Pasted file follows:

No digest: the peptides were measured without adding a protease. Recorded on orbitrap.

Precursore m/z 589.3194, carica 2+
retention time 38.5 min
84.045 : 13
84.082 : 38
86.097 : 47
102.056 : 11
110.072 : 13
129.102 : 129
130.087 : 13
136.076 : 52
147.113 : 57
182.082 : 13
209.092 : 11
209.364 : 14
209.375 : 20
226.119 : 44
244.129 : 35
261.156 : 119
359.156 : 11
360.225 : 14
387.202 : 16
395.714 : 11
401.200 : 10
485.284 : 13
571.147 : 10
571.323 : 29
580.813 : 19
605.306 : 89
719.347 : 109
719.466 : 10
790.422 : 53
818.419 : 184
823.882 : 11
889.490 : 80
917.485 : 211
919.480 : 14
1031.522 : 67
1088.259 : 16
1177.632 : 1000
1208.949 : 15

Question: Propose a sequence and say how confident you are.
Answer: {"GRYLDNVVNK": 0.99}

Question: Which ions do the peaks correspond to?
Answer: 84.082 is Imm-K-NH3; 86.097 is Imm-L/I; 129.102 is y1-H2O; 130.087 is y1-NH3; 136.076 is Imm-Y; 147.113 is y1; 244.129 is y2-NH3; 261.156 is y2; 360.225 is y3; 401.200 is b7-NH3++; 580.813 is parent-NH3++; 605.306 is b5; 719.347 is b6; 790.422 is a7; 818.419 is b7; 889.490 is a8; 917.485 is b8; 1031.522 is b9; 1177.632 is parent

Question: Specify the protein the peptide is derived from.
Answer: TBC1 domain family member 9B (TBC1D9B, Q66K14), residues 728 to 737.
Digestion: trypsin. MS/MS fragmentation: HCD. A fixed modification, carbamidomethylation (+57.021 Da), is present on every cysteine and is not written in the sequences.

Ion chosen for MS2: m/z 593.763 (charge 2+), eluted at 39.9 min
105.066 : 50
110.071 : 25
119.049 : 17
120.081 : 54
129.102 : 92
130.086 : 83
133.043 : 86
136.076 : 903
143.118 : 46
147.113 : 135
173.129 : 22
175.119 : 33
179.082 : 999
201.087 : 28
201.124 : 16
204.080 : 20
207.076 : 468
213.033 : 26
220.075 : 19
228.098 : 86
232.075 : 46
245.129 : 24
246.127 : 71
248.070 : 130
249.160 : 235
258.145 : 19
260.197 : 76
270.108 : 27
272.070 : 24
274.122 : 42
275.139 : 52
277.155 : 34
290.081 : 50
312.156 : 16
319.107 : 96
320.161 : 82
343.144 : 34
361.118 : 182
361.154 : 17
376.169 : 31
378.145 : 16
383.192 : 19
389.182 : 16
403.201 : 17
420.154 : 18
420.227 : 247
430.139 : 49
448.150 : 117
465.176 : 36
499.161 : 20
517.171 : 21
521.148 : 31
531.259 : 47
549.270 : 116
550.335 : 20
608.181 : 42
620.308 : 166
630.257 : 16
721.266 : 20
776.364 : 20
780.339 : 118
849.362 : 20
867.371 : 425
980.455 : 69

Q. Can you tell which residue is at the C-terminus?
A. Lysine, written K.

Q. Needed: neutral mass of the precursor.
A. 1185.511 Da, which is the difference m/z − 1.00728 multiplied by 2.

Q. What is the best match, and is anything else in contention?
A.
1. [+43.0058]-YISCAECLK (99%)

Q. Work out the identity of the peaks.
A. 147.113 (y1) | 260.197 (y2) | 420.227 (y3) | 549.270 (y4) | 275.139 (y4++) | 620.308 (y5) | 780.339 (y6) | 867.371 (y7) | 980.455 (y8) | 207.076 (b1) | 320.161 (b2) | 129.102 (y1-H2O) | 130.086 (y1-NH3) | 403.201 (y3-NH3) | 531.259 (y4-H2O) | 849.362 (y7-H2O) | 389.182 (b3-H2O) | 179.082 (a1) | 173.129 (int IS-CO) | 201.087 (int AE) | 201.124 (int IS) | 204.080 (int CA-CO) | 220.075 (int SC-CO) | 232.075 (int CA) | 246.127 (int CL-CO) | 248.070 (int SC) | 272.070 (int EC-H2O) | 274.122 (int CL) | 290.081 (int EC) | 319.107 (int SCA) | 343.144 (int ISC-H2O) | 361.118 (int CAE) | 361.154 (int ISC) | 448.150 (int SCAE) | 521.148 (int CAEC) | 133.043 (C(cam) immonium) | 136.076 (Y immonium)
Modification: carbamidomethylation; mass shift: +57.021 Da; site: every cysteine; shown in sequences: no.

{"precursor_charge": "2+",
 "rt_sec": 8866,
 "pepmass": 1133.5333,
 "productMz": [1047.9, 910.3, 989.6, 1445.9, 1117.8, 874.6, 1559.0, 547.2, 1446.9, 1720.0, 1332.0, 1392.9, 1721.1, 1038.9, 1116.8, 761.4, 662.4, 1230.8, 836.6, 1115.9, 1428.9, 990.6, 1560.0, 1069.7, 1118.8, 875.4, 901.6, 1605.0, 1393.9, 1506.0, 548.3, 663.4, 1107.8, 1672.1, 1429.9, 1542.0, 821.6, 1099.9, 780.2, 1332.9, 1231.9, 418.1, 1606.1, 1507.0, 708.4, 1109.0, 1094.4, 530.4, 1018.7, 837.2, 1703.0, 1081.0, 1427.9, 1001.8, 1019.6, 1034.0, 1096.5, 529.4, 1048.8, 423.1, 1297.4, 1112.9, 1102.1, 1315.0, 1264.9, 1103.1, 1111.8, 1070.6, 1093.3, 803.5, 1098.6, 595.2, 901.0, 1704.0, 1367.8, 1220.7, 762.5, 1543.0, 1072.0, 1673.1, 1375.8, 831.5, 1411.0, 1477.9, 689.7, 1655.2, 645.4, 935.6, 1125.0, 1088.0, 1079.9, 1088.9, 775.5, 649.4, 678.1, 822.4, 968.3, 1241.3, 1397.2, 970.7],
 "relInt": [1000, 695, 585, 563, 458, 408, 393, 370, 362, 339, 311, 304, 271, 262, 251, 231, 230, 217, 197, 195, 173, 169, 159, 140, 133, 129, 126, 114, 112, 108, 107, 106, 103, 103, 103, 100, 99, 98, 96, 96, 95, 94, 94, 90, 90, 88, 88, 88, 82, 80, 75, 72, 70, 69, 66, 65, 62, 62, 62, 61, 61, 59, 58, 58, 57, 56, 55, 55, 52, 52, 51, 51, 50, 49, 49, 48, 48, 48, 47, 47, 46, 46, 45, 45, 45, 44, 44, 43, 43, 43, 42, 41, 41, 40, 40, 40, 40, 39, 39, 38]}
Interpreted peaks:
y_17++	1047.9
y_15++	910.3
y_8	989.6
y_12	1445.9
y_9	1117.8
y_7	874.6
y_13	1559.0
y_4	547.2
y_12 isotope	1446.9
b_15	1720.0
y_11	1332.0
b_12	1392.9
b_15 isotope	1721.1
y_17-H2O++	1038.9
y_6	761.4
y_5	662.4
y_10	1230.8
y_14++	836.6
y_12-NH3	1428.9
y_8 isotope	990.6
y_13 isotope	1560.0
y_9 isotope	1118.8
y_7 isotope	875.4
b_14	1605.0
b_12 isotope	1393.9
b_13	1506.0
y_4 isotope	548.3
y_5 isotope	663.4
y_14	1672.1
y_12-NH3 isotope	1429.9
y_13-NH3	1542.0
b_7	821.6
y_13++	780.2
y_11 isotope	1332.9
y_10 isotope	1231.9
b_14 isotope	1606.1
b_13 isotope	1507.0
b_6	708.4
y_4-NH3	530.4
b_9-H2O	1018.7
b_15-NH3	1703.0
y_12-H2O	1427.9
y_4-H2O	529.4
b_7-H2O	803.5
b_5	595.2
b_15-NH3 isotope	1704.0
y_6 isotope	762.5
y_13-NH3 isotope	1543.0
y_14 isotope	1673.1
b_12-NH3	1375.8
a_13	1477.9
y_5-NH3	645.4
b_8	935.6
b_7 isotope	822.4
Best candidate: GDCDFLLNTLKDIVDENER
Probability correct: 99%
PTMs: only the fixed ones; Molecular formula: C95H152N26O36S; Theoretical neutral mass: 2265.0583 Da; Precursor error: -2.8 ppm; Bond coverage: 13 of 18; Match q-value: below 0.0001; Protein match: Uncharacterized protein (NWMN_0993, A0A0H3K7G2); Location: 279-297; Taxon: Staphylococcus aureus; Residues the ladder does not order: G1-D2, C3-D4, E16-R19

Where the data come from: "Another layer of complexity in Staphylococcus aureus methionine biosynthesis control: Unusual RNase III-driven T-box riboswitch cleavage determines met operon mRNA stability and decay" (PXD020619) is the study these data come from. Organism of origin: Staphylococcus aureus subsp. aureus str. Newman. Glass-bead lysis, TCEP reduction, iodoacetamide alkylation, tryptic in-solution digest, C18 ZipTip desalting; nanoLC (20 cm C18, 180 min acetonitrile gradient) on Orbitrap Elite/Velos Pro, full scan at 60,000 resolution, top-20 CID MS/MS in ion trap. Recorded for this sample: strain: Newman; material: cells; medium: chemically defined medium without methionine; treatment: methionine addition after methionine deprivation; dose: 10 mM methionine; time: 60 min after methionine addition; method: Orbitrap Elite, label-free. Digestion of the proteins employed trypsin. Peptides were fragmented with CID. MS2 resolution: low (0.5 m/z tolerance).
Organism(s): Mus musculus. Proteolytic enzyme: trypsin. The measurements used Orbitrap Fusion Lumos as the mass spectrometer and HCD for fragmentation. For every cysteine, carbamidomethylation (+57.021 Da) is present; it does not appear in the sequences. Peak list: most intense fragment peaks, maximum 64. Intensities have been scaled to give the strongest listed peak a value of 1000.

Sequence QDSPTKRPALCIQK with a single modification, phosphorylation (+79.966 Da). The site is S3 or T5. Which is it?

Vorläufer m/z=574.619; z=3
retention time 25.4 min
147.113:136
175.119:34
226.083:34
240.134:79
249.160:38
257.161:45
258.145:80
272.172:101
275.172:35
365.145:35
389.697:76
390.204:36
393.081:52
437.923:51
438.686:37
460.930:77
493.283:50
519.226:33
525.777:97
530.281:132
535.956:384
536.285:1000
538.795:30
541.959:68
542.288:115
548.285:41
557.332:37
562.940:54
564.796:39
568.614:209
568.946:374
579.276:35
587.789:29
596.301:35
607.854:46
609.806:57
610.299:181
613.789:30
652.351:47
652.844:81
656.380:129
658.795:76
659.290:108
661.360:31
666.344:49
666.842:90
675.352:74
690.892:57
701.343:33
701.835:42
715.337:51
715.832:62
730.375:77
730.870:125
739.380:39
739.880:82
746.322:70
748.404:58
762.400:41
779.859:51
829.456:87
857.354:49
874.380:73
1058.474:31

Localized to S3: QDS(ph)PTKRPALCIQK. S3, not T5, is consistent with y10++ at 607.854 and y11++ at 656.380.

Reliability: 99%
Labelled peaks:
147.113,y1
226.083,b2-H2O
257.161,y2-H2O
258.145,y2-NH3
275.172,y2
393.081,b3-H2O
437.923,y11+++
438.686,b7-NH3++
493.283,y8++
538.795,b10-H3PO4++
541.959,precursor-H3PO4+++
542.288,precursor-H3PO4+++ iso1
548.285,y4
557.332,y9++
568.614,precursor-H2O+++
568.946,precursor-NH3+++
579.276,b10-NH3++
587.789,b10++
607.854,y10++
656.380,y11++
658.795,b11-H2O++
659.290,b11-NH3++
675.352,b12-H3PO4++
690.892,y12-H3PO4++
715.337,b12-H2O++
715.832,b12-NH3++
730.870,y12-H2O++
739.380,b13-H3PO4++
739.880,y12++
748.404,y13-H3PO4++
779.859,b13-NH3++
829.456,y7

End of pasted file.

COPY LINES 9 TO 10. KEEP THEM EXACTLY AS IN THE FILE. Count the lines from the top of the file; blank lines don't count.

129.102 : 129
130.087 : 13